Written by: Steve Addicott, Vice President of Client Services, Caveon Test Security
Two weeks ago, I was riveted by what I saw on TV: Lance Armstrong–the greatest racer in the history of cycling’s premier event, the Tour de France; the man who defeated cancer and then went on to win the Tour seven consecutive times; the man who aggressively, even violently, maintained his innocence against allegations of cheating while every other racer who stood on the podium through those seven victories was busted–admitted he cheated during a nationally televised interview with Oprah Winfrey.
Well, of course he did. After the U.S. Anti-Doping Agency released its 1,000 page report regarding Armstrong, only the most loyal (and gullible) Lance supporters still thought he was clean when he won those Tours.
Still, despite already knowing he cheated, I found his admission compelling–Not that he cheated and lied about it, but the reasons behind WHY he cheated.
Much of Oprah’s questioning involved the sport’s culture of performance enhancing drug (PED) use during the late 90’s and early 2000’s. According to Lance (and many of his teammates), the use of PEDs was rampant throughout cycling’s upper echelons. As he described it, of course he used PEDs—everybody did. Doing so only “leveled the playing field.” The fact that every top rival of his during his seven Tour victories was caught certainly reinforces this assertion. When asked directly whether he considered his PED use at the time to be cheating, Armstrong responded flatly along the lines of, “No, I was just doing what everyone else was doing.” From now on, I’m referring to this attitude as the “Lance Factor.”
Based upon other high-profile incidents, it’s apparent the Lance Factor is pervasive in other sports, too. Indeed, in light of what we’re seeing in newspapers across the country, this attitude permeates most aspects of our society, including business and education.
Let me share a real-world example of the trickle-down effect of the Lance Factor—Just yesterday, I was spending time with a couple, some old family friends, who were visiting from out of town. During our catch-up conversation, Sue (the “Mom,” not her real name) shared that just a few minutes before connecting with me, she had received a series of texts from her 12-year old daughter seeking help answering questions DURING HER MATH MID-TERM EXAM! The student was using her cell phone (which was, of course, supposed to be sequestered during the exam) to take pictures of math problems, text them to her mother, and expected Mom to provide inappropriate support in answering them because “everyone else was cheating, too.” Unbelievable.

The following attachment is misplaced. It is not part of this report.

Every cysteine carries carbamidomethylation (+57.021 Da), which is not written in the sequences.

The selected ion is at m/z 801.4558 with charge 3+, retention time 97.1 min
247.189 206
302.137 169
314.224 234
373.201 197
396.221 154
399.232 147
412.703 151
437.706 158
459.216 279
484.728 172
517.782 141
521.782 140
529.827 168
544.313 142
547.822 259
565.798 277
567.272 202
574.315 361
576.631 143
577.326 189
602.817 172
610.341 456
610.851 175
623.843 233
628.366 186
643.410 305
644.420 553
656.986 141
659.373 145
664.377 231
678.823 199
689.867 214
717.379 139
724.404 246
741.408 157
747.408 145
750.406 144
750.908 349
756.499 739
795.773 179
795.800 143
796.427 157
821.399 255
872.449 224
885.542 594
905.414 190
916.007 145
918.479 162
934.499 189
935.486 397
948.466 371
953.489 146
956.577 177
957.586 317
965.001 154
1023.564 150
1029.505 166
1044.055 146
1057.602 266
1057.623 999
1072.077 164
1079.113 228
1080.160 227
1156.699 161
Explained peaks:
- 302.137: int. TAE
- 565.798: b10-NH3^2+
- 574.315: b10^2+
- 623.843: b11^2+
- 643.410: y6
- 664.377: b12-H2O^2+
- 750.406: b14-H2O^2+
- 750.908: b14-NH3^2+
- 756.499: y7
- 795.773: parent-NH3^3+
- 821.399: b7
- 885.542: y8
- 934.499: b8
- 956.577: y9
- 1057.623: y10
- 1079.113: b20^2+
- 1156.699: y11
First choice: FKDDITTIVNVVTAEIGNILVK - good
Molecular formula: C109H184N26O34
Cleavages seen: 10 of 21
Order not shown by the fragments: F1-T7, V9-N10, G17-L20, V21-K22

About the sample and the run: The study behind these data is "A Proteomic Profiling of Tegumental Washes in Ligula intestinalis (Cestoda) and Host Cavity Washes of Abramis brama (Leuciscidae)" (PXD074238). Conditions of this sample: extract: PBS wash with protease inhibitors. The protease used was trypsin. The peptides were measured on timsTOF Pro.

Here’s what’s worse—Mom, though disheartened by the obvious lack of proxy rigor in the test room, GAVE THE ANSWERS TO HER DAUGHTER, not wanting her to be negatively impacted by the behavior of others. She wanted her child to have…you guessed it… a level playing field.
At Caveon, our company is built upon a deep, passionate belief in the sacredness of quality testing and the trustworthiness of test results. So what, as testing professionals, are we to do in light of the Lance Factor? It’s almost like an arms race—as the stakes of important tests raise higher and higher, test takers innovate more and more clever ways to gain unfair advantage, while test programs are forced to spend ever more time, dollars, and energy striving to mitigate those innovations to ensure trustworthy results.
It seems clear to me that at some point soon, we as an industry, as a society, must decide enough is enough. We need to address not only the cheating behaviors associated with the Lance Factor, but the attitudes behind it. I’d love to hear your thoughts. How do we mitigate the Lance Factor?